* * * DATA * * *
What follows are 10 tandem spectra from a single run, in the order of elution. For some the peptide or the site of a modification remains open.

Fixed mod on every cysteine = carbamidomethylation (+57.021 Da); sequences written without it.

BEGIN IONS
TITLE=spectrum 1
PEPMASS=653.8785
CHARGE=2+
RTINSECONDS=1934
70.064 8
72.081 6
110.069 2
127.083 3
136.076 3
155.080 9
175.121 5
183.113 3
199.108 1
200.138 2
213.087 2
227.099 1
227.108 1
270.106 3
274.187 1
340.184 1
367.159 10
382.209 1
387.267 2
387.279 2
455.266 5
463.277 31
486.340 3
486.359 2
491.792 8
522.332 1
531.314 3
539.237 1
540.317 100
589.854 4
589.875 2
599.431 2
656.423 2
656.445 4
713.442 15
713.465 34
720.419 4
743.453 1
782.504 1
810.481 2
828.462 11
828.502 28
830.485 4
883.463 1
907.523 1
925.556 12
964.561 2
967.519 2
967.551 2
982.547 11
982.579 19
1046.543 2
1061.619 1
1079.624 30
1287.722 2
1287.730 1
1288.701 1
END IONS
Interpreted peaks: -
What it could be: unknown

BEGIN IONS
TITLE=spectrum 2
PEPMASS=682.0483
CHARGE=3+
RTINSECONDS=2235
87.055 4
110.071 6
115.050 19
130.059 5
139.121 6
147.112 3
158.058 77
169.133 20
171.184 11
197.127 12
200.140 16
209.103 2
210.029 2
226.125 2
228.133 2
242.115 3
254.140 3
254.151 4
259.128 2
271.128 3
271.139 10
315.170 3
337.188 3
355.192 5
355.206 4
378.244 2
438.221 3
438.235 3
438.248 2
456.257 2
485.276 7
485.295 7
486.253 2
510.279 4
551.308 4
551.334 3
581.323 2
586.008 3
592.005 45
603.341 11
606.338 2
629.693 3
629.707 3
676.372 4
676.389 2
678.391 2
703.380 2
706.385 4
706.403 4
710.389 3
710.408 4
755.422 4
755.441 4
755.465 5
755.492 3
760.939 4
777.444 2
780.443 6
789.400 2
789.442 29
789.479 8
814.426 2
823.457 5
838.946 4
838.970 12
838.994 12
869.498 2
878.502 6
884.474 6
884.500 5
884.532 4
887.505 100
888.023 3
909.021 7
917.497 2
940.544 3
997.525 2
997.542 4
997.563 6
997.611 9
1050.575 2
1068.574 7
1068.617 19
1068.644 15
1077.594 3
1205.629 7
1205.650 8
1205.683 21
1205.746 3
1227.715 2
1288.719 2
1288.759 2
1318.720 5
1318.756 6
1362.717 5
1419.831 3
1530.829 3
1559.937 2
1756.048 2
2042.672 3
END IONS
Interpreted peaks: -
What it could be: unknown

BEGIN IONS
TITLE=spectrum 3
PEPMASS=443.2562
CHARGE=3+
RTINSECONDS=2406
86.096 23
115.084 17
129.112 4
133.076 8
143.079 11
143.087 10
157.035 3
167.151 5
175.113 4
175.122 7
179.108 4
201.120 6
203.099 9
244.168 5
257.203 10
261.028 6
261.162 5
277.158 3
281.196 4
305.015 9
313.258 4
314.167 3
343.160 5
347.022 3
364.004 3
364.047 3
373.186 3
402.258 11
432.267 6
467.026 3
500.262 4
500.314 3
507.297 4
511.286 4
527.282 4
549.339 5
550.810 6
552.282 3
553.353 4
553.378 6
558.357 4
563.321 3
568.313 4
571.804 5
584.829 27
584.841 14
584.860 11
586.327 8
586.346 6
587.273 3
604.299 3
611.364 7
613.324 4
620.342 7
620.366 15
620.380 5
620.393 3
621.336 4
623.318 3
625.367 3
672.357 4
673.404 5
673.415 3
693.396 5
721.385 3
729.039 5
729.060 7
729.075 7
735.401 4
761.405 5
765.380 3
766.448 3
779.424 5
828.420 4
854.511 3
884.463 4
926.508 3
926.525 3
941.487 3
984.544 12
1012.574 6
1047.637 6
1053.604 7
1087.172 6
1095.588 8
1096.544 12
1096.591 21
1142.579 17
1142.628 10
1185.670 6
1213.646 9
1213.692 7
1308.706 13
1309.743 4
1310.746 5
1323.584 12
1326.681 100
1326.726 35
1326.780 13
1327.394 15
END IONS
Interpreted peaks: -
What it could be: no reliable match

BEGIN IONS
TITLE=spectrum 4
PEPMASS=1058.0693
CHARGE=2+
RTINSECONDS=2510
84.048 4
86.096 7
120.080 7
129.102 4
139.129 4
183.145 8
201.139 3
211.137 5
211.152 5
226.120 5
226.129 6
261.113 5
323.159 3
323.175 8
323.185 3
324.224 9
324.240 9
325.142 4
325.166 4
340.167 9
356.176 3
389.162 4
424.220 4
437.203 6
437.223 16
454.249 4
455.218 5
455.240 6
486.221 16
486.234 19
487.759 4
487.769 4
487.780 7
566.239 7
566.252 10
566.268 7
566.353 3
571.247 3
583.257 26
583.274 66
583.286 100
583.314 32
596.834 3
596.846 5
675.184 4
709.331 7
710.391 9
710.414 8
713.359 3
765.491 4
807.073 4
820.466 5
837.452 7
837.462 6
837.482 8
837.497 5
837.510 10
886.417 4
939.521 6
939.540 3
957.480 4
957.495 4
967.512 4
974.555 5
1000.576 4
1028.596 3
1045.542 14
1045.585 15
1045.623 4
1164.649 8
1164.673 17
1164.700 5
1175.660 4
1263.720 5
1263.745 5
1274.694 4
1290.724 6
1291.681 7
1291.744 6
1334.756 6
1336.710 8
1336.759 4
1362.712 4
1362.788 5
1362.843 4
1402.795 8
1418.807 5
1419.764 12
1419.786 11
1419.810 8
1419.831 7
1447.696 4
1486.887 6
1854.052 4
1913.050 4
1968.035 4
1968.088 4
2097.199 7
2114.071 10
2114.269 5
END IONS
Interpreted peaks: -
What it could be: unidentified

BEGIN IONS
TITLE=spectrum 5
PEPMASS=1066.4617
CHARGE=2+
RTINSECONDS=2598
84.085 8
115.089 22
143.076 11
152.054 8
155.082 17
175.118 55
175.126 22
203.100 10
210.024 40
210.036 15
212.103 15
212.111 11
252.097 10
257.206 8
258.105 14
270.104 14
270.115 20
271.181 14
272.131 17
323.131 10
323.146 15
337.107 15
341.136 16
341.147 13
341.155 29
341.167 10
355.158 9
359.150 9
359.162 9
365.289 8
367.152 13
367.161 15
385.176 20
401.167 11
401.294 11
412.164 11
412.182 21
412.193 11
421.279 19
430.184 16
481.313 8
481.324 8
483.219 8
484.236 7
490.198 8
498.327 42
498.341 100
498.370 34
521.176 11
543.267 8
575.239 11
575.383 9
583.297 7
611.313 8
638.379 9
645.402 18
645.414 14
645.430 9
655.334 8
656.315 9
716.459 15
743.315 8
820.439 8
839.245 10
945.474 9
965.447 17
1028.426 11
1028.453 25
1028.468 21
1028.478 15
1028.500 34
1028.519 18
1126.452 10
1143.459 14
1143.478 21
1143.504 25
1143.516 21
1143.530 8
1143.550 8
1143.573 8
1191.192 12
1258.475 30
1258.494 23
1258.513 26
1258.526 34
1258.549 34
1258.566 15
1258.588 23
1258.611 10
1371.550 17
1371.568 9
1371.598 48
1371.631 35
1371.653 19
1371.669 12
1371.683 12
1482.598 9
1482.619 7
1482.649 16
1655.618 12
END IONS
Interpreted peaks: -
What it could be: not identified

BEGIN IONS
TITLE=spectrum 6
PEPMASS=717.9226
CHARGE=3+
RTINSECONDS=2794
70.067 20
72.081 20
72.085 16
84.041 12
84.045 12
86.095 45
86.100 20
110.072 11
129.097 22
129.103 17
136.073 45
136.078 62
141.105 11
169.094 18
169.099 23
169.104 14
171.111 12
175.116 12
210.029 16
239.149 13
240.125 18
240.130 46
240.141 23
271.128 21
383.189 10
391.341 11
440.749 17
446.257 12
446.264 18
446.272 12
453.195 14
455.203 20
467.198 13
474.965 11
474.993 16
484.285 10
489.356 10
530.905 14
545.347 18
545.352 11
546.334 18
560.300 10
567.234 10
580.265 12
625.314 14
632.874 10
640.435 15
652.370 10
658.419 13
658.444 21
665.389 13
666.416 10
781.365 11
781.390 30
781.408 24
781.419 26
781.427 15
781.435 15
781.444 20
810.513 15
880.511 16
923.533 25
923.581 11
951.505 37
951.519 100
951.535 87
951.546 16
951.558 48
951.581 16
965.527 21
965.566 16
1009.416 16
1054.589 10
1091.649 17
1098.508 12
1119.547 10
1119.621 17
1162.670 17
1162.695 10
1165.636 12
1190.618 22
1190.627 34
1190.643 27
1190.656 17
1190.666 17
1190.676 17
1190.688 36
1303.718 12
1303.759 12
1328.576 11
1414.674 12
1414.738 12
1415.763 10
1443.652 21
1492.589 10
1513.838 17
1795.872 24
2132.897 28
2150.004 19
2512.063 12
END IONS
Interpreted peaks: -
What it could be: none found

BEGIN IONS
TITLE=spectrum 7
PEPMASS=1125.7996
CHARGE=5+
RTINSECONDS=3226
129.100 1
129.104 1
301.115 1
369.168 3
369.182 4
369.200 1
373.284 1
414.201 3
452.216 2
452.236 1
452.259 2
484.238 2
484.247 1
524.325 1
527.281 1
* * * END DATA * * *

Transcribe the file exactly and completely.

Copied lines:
What follows are 10 tandem spectra from a single run, in the order of elution. For some the peptide or the site of a modification remains open.

Fixed mod on every cysteine = carbamidomethylation (+57.021 Da); sequences written without it.

BEGIN IONS
TITLE=spectrum 1
PEPMASS=653.8785
CHARGE=2+
RTINSECONDS=1934
70.064 8
72.081 6
110.069 2
127.083 3
136.076 3
155.080 9
175.121 5
183.113 3
199.108 1
200.138 2
213.087 2
227.099 1
227.108 1
270.106 3
274.187 1
340.184 1
367.159 10
382.209 1
387.267 2
387.279 2
455.266 5
463.277 31
486.340 3
486.359 2
491.792 8
522.332 1
531.314 3
539.237 1
540.317 100
589.854 4
589.875 2
599.431 2
656.423 2
656.445 4
713.442 15
713.465 34
720.419 4
743.453 1
782.504 1
810.481 2
828.462 11
828.502 28
830.485 4
883.463 1
907.523 1
925.556 12
964.561 2
967.519 2
967.551 2
982.547 11
982.579 19
1046.543 2
1061.619 1
1079.624 30
1287.722 2
1287.730 1
1288.701 1
END IONS
Interpreted peaks: -
What it could be: unknown

BEGIN IONS
TITLE=spectrum 2
PEPMASS=682.0483
CHARGE=3+
RTINSECONDS=2235
87.055 4
110.071 6
115.050 19
130.059 5
139.121 6
147.112 3
158.058 77
169.133 20
171.184 11
197.127 12
200.140 16
209.103 2
210.029 2
226.125 2
228.133 2
242.115 3
254.140 3
254.151 4
259.128 2
271.128 3
271.139 10
315.170 3
337.188 3
355.192 5
355.206 4
378.244 2
438.221 3
438.235 3
438.248 2
456.257 2
485.276 7
485.295 7
486.253 2
510.279 4
551.308 4
551.334 3
581.323 2
586.008 3
592.005 45
603.341 11
606.338 2
629.693 3
629.707 3
676.372 4
676.389 2
678.391 2
703.380 2
706.385 4
706.403 4
710.389 3
710.408 4
755.422 4
755.441 4
755.465 5
755.492 3
760.939 4
777.444 2
780.443 6
789.400 2
789.442 29
789.479 8
814.426 2
823.457 5
838.946 4
838.970 12
838.994 12
869.498 2
878.502 6
884.474 6
884.500 5
884.532 4
887.505 100
888.023 3
909.021 7
917.497 2
940.544 3
997.525 2
997.542 4
997.563 6
997.611 9
1050.575 2
1068.574 7
1068.617 19
1068.644 15
1077.594 3
1205.629 7
1205.650 8
1205.683 21
1205.746 3
1227.715 2
1288.719 2
1288.759 2
1318.720 5
1318.756 6
1362.717 5
1419.831 3
1530.829 3
1559.937 2
1756.048 2
2042.672 3
END IONS
Interpreted peaks: -
What it could be: unknown

BEGIN IONS
TITLE=spectrum 3
PEPMASS=443.2562
CHARGE=3+
RTINSECONDS=2406
86.096 23
115.084 17
129.112 4
133.076 8
143.079 11
143.087 10
157.035 3
167.151 5
175.113 4
175.122 7
179.108 4
201.120 6
203.099 9
244.168 5
257.203 10
261.028 6
261.162 5
277.158 3
281.196 4
305.015 9
313.258 4
314.167 3
343.160 5
347.022 3
364.004 3
364.047 3
373.186 3
402.258 11
432.267 6
467.026 3
500.262 4
500.314 3
507.297 4
511.286 4
527.282 4
549.339 5
550.810 6
552.282 3
553.353 4
553.378 6
558.357 4
563.321 3
568.313 4
571.804 5
584.829 27
584.841 14
584.860 11
586.327 8
586.346 6
587.273 3
604.299 3
611.364 7
613.324 4
620.342 7
620.366 15
620.380 5
620.393 3
621.336 4
623.318 3
625.367 3
672.357 4
673.404 5
673.415 3
693.396 5
721.385 3
729.039 5
729.060 7
729.075 7
735.401 4
761.405 5
765.380 3
766.448 3
779.424 5
828.420 4
854.511 3
884.463 4
926.508 3
926.525 3
941.487 3
984.544 12
1012.574 6
1047.637 6
1053.604 7
1087.172 6
1095.588 8
1096.544 12
1096.591 21
1142.579 17
1142.628 10
1185.670 6
1213.646 9
1213.692 7
1308.706 13
1309.743 4
1310.746 5
1323.584 12
1326.681 100
1326.726 35
1326.780 13
1327.394 15
END IONS
Interpreted peaks: -
What it could be: no reliable match

BEGIN IONS
TITLE=spectrum 4
PEPMASS=1058.0693
CHARGE=2+
RTINSECONDS=2510
84.048 4
86.096 7
120.080 7
129.102 4
139.129 4
183.145 8
201.139 3
211.137 5
211.152 5
226.120 5
226.129 6
261.113 5
323.159 3
323.175 8
323.185 3
324.224 9
324.240 9
325.142 4
325.166 4
340.167 9
356.176 3
389.162 4
424.220 4
437.203 6
437.223 16
454.249 4
455.218 5
455.240 6
486.221 16
486.234 19
487.759 4
487.769 4
487.780 7
566.239 7
566.252 10
566.268 7
566.353 3
571.247 3
583.257 26
583.274 66
583.286 100
583.314 32
596.834 3
596.846 5
675.184 4
709.331 7
710.391 9
710.414 8
713.359 3
765.491 4
807.073 4
820.466 5
837.452 7
837.462 6
837.482 8
837.497 5
837.510 10
886.417 4
939.521 6
939.540 3
957.480 4
957.495 4
967.512 4
974.555 5
1000.576 4
1028.596 3
1045.542 14
1045.585 15
1045.623 4
1164.649 8
1164.673 17
1164.700 5
1175.660 4
1263.720 5
1263.745 5
1274.694 4
1290.724 6
1291.681 7
1291.744 6
1334.756 6
1336.710 8
1336.759 4
1362.712 4
1362.788 5
1362.843 4
1402.795 8
1418.807 5
1419.764 12
1419.786 11
1419.810 8
1419.831 7
1447.696 4
1486.887 6
1854.052 4
1913.050 4
1968.035 4
1968.088 4
2097.199 7
2114.071 10
2114.269 5
END IONS
Interpreted peaks: -
What it could be: unidentified

BEGIN IONS
TITLE=spectrum 5
PEPMASS=1066.4617
CHARGE=2+
RTINSECONDS=2598
84.085 8
115.089 22
143.076 11
152.054 8
155.082 17
175.118 55
175.126 22
203.100 10
210.024 40
210.036 15
212.103 15
212.111 11
252.097 10
257.206 8
258.105 14
270.104 14
270.115 20
271.181 14
272.131 17
323.131 10
323.146 15
337.107 15
341.136 16
341.147 13
341.155 29
341.167 10
355.158 9
359.150 9
359.162 9
365.289 8
367.152 13
367.161 15
385.176 20
401.167 11
401.294 11
412.164 11
412.182 21
412.193 11
421.279 19
430.184 16
481.313 8
481.324 8
483.219 8
484.236 7
490.198 8
498.327 42
498.341 100
498.370 34
521.176 11
543.267 8
575.239 11
575.383 9
583.297 7
611.313 8
638.379 9
645.402 18
645.414 14
645.430 9
655.334 8
656.315 9
716.459 15
743.315 8
820.439 8
839.245 10
945.474 9
965.447 17
1028.426 11
1028.453 25
1028.468 21
1028.478 15
1028.500 34
1028.519 18
1126.452 10
1143.459 14
1143.478 21
1143.504 25
1143.516 21
1143.530 8
1143.550 8
1143.573 8
1191.192 12
1258.475 30
1258.494 23
1258.513 26
1258.526 34
1258.549 34
1258.566 15
1258.588 23
1258.611 10
1371.550 17
1371.568 9
1371.598 48
1371.631 35
1371.653 19
1371.669 12
1371.683 12
1482.598 9
1482.619 7
1482.649 16
1655.618 12
END IONS
Interpreted peaks: -
What it could be: not identified

BEGIN IONS
TITLE=spectrum 6
PEPMASS=717.9226
CHARGE=3+
RTINSECONDS=2794
70.067 20
72.081 20
72.085 16
84.041 12
84.045 12
86.095 45
86.100 20
110.072 11
129.097 22
129.103 17
136.073 45
136.078 62
141.105 11
169.094 18
169.099 23
169.104 14
171.111 12
175.116 12
210.029 16
239.149 13
240.125 18
240.130 46
240.141 23
271.128 21
383.189 10
391.341 11
440.749 17
446.257 12
446.264 18
446.272 12
453.195 14
455.203 20
467.198 13
474.965 11
474.993 16
484.285 10
489.356 10
530.905 14
545.347 18
545.352 11
546.334 18
560.300 10
567.234 10
580.265 12
625.314 14
632.874 10
640.435 15
652.370 10
658.419 13
658.444 21
665.389 13
666.416 10
781.365 11
781.390 30
781.408 24
781.419 26
781.427 15
781.435 15
781.444 20
810.513 15
880.511 16
923.533 25
923.581 11
951.505 37
951.519 100
951.535 87
951.546 16
951.558 48
951.581 16
965.527 21
965.566 16
1009.416 16
1054.589 10
1091.649 17
1098.508 12
1119.547 10
1119.621 17
1162.670 17
1162.695 10
1165.636 12
1190.618 22
1190.627 34
1190.643 27
1190.656 17
1190.666 17
1190.676 17
1190.688 36
1303.718 12
1303.759 12
1328.576 11
1414.674 12
1414.738 12
1415.763 10
1443.652 21
1492.589 10
1513.838 17
1795.872 24
2132.897 28
2150.004 19
2512.063 12
END IONS
Interpreted peaks: -
What it could be: none found

BEGIN IONS
TITLE=spectrum 7
PEPMASS=1125.7996
CHARGE=5+
RTINSECONDS=3226
129.100 1
129.104 1
301.115 1
369.168 3
369.182 4
369.200 1
373.284 1
414.201 3
452.216 2
452.236 1
452.259 2
484.238 2
484.247 1
524.325 1
527.281 1